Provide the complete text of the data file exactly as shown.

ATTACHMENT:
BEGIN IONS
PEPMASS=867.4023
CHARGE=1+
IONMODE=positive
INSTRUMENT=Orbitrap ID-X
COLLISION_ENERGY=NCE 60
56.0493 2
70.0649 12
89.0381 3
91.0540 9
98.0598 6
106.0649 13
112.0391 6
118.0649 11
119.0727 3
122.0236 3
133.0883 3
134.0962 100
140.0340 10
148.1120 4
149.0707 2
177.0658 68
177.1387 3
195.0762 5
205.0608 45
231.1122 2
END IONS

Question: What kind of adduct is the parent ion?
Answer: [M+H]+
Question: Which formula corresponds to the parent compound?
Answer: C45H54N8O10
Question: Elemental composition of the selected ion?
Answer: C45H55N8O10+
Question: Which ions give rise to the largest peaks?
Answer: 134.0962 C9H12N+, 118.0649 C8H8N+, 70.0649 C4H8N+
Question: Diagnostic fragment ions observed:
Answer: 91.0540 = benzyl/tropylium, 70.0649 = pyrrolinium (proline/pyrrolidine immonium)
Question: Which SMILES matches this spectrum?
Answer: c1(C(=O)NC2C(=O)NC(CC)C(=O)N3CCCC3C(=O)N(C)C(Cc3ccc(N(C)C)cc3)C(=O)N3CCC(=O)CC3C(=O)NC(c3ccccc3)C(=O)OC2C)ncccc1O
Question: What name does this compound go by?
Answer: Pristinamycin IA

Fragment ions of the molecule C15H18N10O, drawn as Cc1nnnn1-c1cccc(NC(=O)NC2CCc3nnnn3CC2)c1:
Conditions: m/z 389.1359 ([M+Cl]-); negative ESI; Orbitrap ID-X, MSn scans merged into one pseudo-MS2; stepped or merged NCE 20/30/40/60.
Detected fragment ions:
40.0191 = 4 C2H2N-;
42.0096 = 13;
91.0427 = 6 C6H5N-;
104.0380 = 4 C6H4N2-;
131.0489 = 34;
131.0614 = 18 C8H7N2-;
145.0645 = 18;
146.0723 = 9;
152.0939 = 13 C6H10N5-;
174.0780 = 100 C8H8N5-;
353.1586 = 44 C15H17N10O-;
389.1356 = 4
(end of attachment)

BEGIN IONS
PEPMASS=867.4023
CHARGE=1+
IONMODE=positive
INSTRUMENT=Orbitrap ID-X
COLLISION_ENERGY=NCE 60
56.0493 2
70.0649 12
89.0381 3
91.0540 9
98.0598 6
106.0649 13
112.0391 6
118.0649 11
119.0727 3
122.0236 3
133.0883 3
134.0962 100
140.0340 10
148.1120 4
149.0707 2
177.0658 68
177.1387 3
195.0762 5
205.0608 45
231.1122 2
END IONS

Question: What kind of adduct is the parent ion?
Answer: [M+H]+
Question: Which formula corresponds to the parent compound?
Answer: C45H54N8O10
Question: Elemental composition of the selected ion?
Answer: C45H55N8O10+
Question: Which ions give rise to the largest peaks?
Answer: 134.0962 C9H12N+, 118.0649 C8H8N+, 70.0649 C4H8N+
Question: Diagnostic fragment ions observed:
Answer: 91.0540 = benzyl/tropylium, 70.0649 = pyrrolinium (proline/pyrrolidine immonium)
Question: Which SMILES matches this spectrum?
Answer: c1(C(=O)NC2C(=O)NC(CC)C(=O)N3CCCC3C(=O)N(C)C(Cc3ccc(N(C)C)cc3)C(=O)N3CCC(=O)CC3C(=O)NC(c3ccccc3)C(=O)OC2C)ncccc1O
Question: What name does this compound go by?
Answer: Pristinamycin IA

Fragment ions of the molecule C15H18N10O, drawn as Cc1nnnn1-c1cccc(NC(=O)NC2CCc3nnnn3CC2)c1:
Conditions: m/z 389.1359 ([M+Cl]-); negative ESI; Orbitrap ID-X, MSn scans merged into one pseudo-MS2; stepped or merged NCE 20/30/40/60.
Detected fragment ions:
40.0191 = 4 C2H2N-;
42.0096 = 13;
91.0427 = 6 C6H5N-;
104.0380 = 4 C6H4N2-;
131.0489 = 34;
131.0614 = 18 C8H7N2-;
145.0645 = 18;
146.0723 = 9;
152.0939 = 13 C6H10N5-;
174.0780 = 100 C8H8N5-;
353.1586 = 44 C15H17N10O-;
389.1356 = 4